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Open letter to Elon Musk from Greg Lukianoff on preserving free expression on social media

Dear Elon Musk, 

My name is Greg Lukianoff. I’m the president of the Foundation for Individual Rights in Education (FIRE), a nonprofit nonpartisan organization. Since 1999, we have helped thousands of students and faculty members fight back when their free speech rights were threatened and have helped millions more through lawsuits and policy reforms. I am also the co-author of  “The Coddling of the American Mind,” which investigates how a culture of safetyism and censorship harms individual mental health and American democracy. 

Since its early days, I have been excited about social media’s potential and concerned about its leaders’ efforts to mitigate its downsides by restricting free expression. I agree with Mark Zuckerberg’s 2020 statement that “Facebook,” or any other social media company, “shouldn’t be the arbiter of truth.” Yet leading technology and social media companies have begun to act in precisely this way. They implement vague content moderation policies, remove and censor accounts with little or no explanation, and arbitrarily attach warning labels to content.

It doesn’t have to be this way. With the right leadership operating from a foundation of intellectual humility, social media platforms can become models of the value of free expression, even helping generate knowledge that moves society forward. 

As Twitter’s owner, I hope you will encourage much-needed changes to the platform that will make it a positive force for free expression, interpersonal connection, and broader community understanding. And, in so doing, inspire leaders at other social media companies to do the same.

To that end, I hope you will consider the following:

  1.     Look to First Amendment law for guidance on implementing free speech-friendly policies. As a private company, Twitter is under no legal obligation to enforce First Amendment free speech standards. However, it makes great sense to voluntarily borrow their wisdom. First Amendment law is the longest-sustained meditation on how to protect free speech in the real world. This body of law, honed over the course of a century, can provide practical guidance and real-world precedents for managing the platform.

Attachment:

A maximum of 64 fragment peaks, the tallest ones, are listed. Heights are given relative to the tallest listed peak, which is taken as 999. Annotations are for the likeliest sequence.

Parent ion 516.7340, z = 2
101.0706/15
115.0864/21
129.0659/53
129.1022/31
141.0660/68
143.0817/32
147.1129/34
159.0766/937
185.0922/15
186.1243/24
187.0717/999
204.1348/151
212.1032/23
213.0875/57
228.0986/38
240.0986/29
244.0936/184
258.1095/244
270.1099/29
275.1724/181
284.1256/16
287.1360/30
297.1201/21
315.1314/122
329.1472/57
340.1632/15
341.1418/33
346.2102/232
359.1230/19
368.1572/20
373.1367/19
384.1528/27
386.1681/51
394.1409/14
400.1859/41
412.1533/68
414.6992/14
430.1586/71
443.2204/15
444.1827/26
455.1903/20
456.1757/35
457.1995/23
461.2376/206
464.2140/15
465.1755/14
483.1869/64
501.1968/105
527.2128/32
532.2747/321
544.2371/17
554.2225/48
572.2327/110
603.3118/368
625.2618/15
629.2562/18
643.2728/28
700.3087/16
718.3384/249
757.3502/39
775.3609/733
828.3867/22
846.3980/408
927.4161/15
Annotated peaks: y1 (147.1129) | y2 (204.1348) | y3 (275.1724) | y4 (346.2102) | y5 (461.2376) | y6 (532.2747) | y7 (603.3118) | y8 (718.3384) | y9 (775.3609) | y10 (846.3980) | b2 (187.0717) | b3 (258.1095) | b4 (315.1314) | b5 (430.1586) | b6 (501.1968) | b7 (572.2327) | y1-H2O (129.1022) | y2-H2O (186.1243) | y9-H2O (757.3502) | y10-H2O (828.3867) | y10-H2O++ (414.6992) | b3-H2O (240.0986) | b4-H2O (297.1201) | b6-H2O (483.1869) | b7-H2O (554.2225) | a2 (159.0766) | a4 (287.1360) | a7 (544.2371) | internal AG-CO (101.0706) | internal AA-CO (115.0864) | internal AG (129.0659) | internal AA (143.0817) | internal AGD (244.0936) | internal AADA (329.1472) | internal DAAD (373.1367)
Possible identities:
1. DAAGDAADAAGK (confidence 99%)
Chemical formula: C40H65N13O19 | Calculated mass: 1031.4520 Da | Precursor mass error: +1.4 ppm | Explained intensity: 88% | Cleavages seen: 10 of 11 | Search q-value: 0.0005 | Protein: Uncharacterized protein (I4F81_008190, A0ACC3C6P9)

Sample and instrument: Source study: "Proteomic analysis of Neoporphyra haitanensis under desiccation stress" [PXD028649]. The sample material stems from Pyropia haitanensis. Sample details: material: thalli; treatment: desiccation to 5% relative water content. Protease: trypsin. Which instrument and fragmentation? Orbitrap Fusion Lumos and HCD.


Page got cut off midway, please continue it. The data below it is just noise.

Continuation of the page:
1.     Eliminate viewpoint-discriminatory policies and practices. Viewpoint discrimination — singling out specific points of view for censorship while leaving others alone — is practically the definition of censorship. Banning or otherwise punishing speakers on the basis of their viewpoint not only chills speech but can intensify polarization. Twitter should craft policies that explicitly state that no one will be banned or otherwise penalized for merely expressing an opinion.
  1.     Use categories to clearly define sanctionable speech. American law takes a categorical approach to distinguishing protected and unprotected speech. The advantage of the categorical approach is that it limits the arbitrary censorship that can result from ad hoc balancing tests by limiting what can be banned to certain well-defined categories of unprotected speech. Categories of unprotected speech in the law include incitement to imminent lawless action, defamation, obscenity (essentially hard-core pornography), and true threats. Further, correcting a common misunderstanding, speech that is materially part of the commission of a crime is not protected. By reflecting categories of speech already existing in law, Twitter policies can be understood with clarity and enforced with consistency.

Knowing what people think — even if it’s troubling — is essential to understanding the world as it is and to deciding how to act within it. Unfortunately too many of today’s leaders — whether in education, at social media companies, or in the larger corporate and governmental world — preempt this process of understanding through censorship, believing they’re acting in the interest of either factual accuracy or emotional or psychological safety. Furthermore, they attempt to lead through confirmation, taking institutional positions on hotly contested issues, imposing a “correct” way to think.

Twitter can — and should — blaze a new trail, aspiring toward a positive vision of a freer and more constructive public conversation. It can do this by producing guidance and implementing structures that embrace institutional disconfirmation: an iterative process by which existing ideas, assumptions, and theories are revised through subtraction, eliminating what we decide is false to inch towards a “better approximation of the truth.” This process, which lies at the heart of the scientific revolution and underlies academic freedom today, encourages people to produce real knowledge that benefits us all.

I hope that you will use your influence at Twitter to preserve and prioritize humanity’s fundamental right to free expression, while guiding innovation in the direction of constructive and meaningful discussion.


Greg Lukianoff
President and CEO, Foundation for Individual Rights in Education (FIRE)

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